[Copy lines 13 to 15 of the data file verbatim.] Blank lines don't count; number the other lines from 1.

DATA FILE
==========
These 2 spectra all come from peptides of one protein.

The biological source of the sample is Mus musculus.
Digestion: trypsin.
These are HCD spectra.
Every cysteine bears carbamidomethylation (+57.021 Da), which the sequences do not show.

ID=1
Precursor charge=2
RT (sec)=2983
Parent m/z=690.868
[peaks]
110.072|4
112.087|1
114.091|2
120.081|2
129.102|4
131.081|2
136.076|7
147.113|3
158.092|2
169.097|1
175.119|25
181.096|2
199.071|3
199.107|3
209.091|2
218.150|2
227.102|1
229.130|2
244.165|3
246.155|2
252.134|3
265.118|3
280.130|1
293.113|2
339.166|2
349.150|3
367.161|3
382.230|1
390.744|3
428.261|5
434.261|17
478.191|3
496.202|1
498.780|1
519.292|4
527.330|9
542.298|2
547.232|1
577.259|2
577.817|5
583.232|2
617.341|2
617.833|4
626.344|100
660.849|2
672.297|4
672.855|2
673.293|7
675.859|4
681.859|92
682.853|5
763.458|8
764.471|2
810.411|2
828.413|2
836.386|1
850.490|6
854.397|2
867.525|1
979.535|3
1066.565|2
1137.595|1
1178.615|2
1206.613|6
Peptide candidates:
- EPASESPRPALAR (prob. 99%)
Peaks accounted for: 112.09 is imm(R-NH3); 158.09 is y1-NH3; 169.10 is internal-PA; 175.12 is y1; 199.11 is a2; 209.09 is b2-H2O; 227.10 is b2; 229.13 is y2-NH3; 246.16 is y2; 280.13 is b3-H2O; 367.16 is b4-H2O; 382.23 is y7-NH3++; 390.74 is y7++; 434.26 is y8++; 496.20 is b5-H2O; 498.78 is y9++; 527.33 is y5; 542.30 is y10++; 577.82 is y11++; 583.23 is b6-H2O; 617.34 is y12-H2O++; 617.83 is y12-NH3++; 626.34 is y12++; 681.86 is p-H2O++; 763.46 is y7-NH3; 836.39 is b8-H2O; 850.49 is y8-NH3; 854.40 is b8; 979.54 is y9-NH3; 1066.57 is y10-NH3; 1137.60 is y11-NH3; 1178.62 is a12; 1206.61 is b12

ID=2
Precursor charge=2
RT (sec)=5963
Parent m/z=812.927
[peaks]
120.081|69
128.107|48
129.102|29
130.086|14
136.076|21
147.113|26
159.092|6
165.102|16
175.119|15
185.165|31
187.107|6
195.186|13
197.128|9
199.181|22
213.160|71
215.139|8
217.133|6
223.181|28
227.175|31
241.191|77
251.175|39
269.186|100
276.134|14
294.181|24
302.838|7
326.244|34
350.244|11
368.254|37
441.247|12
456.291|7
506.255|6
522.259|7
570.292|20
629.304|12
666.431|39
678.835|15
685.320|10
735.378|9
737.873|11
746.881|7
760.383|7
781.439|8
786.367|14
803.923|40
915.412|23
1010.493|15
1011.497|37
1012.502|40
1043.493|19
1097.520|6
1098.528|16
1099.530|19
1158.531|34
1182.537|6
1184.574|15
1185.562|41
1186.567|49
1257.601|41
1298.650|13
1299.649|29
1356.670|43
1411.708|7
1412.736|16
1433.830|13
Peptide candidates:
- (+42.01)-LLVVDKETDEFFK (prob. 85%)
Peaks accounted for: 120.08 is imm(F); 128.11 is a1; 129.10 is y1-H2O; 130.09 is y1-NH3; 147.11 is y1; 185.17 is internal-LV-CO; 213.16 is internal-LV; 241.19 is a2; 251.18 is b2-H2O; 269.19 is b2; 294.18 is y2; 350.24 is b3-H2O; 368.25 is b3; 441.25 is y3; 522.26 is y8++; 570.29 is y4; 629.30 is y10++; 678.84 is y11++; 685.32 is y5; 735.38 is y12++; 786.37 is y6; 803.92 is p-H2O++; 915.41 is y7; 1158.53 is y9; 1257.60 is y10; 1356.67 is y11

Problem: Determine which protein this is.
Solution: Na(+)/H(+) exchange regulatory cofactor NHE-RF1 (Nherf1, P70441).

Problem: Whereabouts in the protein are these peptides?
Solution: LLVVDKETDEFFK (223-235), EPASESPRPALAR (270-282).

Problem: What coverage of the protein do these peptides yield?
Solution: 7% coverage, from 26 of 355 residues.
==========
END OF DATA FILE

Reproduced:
114.091|2
120.081|2
129.102|4